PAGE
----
Clean up the whole website ad/marketing industry before I will even consider allowing javascript from such sources. Until then I will maintain my whitelist, pay a few subscriptions, and donations. All other sites, meh.

Rejecting Sonos' private data slurp basically bricks bloke's boombox



All these comments fail to cover the affect of the Internet at large. Sonos has created a situation where potentially large numbers of their (unpatched) devices can be enlisted into a cyber army battalion. Yet another reason why this IoT mindset is bad.

Flash... Nu-uh! Tech folk champing at the bit to switch off life support


I once crossed paths with a Macromedia "higher up" whilst in San Francisco. He sat next to me at a hotel bar, ordered his drink, then proceeded to count out coins to pay. Since I was ready for my next drink I told the bartender to put it on my tab so I wouldn't have to wait an eternity. That's when he introduced himself. I decided not to let on that I was into computers twenty years or so. I could see why Flash ended up the way it did after his talk. It wasn't bad per se. It just was conceived before Internet security needed to be designed in from the beginning. Adobe just made sure it got as bad as it did.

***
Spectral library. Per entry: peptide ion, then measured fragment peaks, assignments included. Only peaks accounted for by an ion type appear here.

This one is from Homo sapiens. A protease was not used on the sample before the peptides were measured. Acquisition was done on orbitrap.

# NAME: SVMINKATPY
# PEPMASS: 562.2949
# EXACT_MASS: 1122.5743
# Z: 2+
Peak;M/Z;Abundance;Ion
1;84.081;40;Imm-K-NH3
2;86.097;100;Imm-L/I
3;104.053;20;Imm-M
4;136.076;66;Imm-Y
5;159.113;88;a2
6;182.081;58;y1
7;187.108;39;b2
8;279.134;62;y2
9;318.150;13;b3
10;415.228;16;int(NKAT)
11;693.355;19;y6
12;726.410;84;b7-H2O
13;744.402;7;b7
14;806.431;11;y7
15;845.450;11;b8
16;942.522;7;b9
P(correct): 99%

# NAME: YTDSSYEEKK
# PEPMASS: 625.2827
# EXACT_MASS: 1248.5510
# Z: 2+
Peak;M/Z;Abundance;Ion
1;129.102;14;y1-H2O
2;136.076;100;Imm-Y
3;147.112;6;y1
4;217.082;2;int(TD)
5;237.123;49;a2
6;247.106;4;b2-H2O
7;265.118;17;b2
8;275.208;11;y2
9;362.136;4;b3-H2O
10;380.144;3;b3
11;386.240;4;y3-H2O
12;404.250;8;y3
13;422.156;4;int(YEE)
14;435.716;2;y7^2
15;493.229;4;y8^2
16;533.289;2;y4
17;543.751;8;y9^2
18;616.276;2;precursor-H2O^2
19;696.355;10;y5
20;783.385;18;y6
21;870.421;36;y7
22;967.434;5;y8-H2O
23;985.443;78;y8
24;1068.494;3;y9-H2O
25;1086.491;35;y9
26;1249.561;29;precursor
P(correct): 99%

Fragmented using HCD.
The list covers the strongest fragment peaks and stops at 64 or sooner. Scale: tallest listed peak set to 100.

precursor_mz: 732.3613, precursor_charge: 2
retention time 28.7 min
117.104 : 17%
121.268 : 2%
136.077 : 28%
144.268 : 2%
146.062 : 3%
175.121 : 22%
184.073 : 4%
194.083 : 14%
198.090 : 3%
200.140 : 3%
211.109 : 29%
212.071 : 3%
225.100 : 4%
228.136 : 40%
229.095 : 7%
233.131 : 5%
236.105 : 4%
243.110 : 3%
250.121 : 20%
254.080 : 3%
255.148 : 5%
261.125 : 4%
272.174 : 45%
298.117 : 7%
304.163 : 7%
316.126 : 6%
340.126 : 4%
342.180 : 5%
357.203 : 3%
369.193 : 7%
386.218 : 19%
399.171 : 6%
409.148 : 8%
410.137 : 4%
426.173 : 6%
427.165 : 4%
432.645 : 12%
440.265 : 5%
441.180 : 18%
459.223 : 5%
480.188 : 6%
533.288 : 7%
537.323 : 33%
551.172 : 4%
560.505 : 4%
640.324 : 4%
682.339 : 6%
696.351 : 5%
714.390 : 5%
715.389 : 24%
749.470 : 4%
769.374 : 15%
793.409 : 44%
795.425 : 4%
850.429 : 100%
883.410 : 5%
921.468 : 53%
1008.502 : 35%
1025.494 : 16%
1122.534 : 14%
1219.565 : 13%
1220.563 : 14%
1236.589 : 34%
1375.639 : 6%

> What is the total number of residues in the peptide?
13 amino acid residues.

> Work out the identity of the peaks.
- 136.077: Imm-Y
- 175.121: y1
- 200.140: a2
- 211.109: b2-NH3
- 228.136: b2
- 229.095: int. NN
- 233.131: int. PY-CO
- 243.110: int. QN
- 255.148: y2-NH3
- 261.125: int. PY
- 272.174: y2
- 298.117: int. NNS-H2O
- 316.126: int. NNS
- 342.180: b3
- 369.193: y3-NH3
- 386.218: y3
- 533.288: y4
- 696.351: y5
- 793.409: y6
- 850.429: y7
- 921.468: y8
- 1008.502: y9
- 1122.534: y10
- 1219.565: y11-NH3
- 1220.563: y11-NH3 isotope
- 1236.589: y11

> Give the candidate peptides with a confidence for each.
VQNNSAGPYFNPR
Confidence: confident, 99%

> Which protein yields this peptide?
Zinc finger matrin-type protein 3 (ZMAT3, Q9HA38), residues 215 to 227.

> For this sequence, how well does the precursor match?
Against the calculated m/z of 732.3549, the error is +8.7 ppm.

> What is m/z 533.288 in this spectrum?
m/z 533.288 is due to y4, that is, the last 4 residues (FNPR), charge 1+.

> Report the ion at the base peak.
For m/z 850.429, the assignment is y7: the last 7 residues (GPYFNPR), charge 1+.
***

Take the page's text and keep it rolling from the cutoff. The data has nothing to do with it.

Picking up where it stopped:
systemd-free Devuan Linux hits RC2


My thoughts on the systemd thing

A major symptom of the problem of systemd is the fact that it takes so much effort not to use it. Here you have *nix veterans having to establish a major fork/project/distro which shows the effort goes beyond even what many here can do. I'm not talking the one-off, "I removed systemd from xyz distro and everything is working for me except maybe x and sometimes y, but that is typical *nix anyway so it works".

I finally left Windows last year as my daily driver. I dabbled in *nix of various flavors for many years so I have no fear of leaving Windows. I was trapped by "certain application(s) are only available in Windows". I solved that issue by a POV change. I don't use an OS because of applications anymore. I have things to do, not I use a particular app. When a part of my system exhibits objectionable "features", I can change the entire toolset if I have to ,to get my stuff done.